With the first days of fall come the expectations of great dance to be enjoyed by all of those who are fortunate enough to live in St. Louis. We at Dance St. Louis have prepared a feast of fabulous companies, exciting performers and challenging works. Which is more than I can say about most of what I have seen over the summer.
Having made a negative comment, let me start instead with the high points. I was able to fly to Jacob’s Pillow and catch a Friday night performance of the Merce Cunningham Dance Company. It was thrilling, Being a late bloomer to his style, I was fascinated. Who would have known that less than 48 hours later Merce was to die, and with his passing an incredible link to the power of the 20th Century in dance was lost. I was also able to catch a performance of Jason Samuels Smith and Company at the smaller Doris Duke Theatre. A virtuoso of tap accompanied by four other very gifted artists and musicians. His mastery brought the house down and offered great opportunity to all the performers to shine. The intricacies of tap dancing still elude me but I am able to admire greatness when I see it.
The balance of the summer was spent planning and relaxing, managing to take off a couple of weeks and visit Chile, my place of birth, where I had not been for almost two years, one of the longer stretches since I left home as an 18-year-old boy dreaming of becoming involved in dance. I guess coming close to collecting Social Security does weaken your immune system, and for the first time even I fell prey to what is known as “Chilenitis.” Whether I drank water or ate the wrong mayonnaise, I paid the price and my first 72 hours home were nothing pleasant to write home about. Once up and about I was unable to catch any dance performance as none was taking place, but to my delight and through the prodding of friends of mine, we met with some enterprising people who are excited about the possibility of making Dance St. Louis’ SPRING TO DANCE™ a staple of the Chilean Dance Culture. Still much to iron out, but their excitement was genuine, now it’s about making it happen and raising the money.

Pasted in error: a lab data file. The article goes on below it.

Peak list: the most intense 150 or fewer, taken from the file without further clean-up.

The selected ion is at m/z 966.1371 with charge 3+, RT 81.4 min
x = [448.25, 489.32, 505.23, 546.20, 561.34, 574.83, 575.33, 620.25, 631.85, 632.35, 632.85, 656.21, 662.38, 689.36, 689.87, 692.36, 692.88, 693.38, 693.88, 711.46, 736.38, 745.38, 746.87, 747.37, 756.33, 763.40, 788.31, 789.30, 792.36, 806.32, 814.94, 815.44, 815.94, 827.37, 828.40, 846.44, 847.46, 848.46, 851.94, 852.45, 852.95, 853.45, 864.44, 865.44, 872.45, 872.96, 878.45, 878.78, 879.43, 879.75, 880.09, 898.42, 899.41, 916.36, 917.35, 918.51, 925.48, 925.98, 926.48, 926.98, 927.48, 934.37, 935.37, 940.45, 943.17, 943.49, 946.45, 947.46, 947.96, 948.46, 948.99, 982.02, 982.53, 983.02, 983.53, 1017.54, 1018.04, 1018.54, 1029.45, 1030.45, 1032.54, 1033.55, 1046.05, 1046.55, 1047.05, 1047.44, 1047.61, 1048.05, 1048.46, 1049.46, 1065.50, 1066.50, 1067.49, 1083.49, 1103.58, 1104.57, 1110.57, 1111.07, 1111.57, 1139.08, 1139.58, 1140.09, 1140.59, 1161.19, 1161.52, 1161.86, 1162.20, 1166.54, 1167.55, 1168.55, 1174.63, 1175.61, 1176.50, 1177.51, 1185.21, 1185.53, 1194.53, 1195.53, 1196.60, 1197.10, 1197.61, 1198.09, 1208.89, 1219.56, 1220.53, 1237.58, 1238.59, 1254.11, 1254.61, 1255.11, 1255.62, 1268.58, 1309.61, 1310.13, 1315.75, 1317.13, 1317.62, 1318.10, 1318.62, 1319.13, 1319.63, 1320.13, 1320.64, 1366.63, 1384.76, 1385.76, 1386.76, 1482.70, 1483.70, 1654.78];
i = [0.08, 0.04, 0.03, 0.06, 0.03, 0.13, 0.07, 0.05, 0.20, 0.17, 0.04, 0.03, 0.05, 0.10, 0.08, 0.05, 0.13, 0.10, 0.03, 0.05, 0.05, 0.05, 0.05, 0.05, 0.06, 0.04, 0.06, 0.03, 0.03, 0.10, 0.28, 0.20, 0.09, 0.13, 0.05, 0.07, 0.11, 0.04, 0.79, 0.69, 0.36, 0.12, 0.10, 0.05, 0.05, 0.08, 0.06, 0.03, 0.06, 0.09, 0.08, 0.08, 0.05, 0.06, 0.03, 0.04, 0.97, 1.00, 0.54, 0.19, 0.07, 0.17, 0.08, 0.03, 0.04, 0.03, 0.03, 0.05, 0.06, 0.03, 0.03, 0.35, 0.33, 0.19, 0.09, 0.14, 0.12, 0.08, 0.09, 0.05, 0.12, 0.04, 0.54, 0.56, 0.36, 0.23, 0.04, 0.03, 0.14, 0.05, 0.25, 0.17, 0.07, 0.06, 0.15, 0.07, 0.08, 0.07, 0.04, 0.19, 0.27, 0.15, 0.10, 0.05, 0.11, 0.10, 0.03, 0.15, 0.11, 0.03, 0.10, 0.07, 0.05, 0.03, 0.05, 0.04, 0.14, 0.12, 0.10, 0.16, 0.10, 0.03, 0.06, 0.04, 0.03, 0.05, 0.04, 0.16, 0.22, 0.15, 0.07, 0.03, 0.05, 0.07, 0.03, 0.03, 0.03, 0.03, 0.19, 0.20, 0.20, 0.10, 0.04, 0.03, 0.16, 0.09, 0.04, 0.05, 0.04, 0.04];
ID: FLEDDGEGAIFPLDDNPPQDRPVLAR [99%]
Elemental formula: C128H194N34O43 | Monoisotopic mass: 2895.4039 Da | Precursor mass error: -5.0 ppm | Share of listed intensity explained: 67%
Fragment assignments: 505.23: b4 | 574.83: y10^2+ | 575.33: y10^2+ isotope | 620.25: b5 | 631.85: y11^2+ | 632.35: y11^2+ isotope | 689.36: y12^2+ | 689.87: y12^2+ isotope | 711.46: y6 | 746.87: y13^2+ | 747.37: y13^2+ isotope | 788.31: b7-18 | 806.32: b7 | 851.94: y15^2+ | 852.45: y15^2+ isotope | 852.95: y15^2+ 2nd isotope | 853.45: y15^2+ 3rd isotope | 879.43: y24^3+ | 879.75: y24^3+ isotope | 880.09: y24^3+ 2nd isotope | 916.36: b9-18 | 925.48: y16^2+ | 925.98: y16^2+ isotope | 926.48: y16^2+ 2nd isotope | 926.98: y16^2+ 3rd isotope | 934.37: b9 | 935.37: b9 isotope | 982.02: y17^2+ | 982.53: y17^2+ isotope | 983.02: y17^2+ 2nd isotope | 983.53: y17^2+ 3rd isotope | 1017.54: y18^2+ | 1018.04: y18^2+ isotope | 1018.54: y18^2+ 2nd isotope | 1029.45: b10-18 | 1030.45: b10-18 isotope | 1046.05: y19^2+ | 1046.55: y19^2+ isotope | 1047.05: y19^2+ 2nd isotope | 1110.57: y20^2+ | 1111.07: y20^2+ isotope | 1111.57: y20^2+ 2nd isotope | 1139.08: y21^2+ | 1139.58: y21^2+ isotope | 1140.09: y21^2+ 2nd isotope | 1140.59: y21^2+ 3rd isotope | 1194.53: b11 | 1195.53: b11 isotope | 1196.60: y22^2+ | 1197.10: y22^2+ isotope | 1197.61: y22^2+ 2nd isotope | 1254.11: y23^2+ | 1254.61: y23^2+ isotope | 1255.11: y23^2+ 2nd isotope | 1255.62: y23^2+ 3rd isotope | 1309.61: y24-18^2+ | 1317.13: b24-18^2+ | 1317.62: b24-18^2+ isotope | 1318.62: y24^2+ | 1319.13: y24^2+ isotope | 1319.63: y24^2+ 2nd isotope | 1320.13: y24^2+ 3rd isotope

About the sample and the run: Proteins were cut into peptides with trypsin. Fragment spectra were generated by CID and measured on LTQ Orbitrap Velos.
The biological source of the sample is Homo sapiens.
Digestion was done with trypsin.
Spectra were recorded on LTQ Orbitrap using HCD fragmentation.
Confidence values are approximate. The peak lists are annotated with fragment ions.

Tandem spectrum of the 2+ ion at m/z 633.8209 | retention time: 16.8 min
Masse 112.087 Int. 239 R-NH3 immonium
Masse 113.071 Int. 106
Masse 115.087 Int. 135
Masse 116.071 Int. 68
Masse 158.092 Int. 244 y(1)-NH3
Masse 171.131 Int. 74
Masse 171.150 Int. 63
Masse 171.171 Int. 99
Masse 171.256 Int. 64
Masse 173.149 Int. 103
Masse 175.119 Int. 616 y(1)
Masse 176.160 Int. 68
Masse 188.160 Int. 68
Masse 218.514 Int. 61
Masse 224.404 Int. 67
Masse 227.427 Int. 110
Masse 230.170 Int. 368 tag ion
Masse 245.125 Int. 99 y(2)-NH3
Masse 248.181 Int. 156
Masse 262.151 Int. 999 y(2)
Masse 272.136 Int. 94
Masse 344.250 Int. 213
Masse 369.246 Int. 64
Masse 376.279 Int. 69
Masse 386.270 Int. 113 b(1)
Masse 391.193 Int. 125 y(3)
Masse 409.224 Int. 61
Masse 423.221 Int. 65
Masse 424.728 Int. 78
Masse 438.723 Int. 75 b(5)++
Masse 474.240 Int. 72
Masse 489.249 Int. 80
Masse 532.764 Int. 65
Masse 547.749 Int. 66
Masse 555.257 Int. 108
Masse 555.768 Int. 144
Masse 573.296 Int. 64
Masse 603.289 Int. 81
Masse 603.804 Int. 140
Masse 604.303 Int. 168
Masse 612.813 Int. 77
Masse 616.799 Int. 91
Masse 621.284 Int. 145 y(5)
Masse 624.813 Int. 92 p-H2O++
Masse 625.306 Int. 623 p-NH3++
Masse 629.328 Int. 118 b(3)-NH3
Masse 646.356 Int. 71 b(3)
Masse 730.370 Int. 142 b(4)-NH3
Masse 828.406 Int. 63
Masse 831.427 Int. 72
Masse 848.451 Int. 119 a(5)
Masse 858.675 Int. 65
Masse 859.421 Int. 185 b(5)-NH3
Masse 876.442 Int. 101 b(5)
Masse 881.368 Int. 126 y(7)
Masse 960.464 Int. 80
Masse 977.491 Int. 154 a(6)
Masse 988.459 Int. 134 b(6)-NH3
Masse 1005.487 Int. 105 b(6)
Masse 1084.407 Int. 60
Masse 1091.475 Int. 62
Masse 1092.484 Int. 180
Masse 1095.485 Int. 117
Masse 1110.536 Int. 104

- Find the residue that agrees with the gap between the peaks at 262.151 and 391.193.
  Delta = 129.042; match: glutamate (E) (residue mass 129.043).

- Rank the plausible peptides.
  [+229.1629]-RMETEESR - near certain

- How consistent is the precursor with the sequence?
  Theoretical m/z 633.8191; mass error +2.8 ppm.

No sooner had I landed, come to the office to say hello and give little trinkets to the nine marvelous women with whom I work, that I was on a plane to St. Paul, Minnesota to attend the Midwest Arts Conference. I was excited as its focus was to be dance and so many of those companies that were to be there had been part of our first two SPRING TO DANCE Festivals.
What was obvious was that we had definitely chosen the best and it showed. What was very disappointing is that the one adjudicated show that was to give all of us Presenters from the area a great look at some of the more exciting local dance creators and performers, turned out to be a bust. The selections were terrible. They presumed them to be avant-garde, but that should not mean boring. An incredible opportunity to get people excited about our art form, an art form that many are still reticent to showcase, was wasted, and the presenters left the theatre disgruntled and disgusted.
So our labor of love continues, and we are hoping to mend fences and get more people excited about the beauty of dance. I visited Fall for Dance in New York City while taking in Hair choreographed by Karole Armitage, whom we so successfully showcased last year, plus a performance at the Joyce Theater of a company unknown to me. I returned to join our supporters over dinner, then took the first plane to Chicago to view a performance by Mikhail Baryshnikov and Ana Laguna (pictured below), and then flew to Phoenix to look at costumes and sets for a project we are putting together with the Touhill and University of Missouri-St. Louis that might see us partnering also with Kansas City Ballet. I will be able to catch an open-air performance of Ballet Arizona, a company I directed for seven years, and will report in due time about all of this.
I did manage to visit Denver and spend time with my grandchildren, and what a joyful three days those were.
Will keep in touch.
Love and peace,